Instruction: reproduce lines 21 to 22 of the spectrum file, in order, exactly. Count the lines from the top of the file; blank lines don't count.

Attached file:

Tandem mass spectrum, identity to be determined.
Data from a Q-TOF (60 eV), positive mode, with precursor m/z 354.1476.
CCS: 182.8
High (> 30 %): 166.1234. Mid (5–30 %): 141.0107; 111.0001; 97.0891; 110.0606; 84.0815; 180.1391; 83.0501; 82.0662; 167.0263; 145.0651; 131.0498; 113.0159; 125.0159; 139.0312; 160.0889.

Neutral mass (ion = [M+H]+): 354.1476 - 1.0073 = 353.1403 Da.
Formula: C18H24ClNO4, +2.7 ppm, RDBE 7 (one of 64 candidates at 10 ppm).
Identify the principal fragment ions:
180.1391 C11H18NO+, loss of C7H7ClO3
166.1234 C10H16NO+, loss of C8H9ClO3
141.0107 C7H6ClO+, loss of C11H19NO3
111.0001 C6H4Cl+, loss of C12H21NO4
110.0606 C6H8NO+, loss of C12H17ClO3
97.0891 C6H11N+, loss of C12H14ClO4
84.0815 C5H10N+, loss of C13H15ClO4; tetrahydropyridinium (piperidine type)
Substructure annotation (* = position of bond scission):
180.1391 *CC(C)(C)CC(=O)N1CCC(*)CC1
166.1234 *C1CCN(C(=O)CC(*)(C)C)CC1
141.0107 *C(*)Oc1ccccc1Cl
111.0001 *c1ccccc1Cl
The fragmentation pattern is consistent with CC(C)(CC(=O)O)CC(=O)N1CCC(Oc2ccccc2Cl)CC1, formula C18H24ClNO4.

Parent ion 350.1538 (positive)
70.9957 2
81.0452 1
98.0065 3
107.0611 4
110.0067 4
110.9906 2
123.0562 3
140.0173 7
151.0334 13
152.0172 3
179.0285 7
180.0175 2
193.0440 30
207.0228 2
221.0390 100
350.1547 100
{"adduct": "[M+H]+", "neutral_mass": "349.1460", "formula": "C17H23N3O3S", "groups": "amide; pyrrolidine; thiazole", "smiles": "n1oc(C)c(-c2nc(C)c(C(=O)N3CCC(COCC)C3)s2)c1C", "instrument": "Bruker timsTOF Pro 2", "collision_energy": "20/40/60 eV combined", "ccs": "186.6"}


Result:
Parent ion 350.1538 (positive)
70.9957 2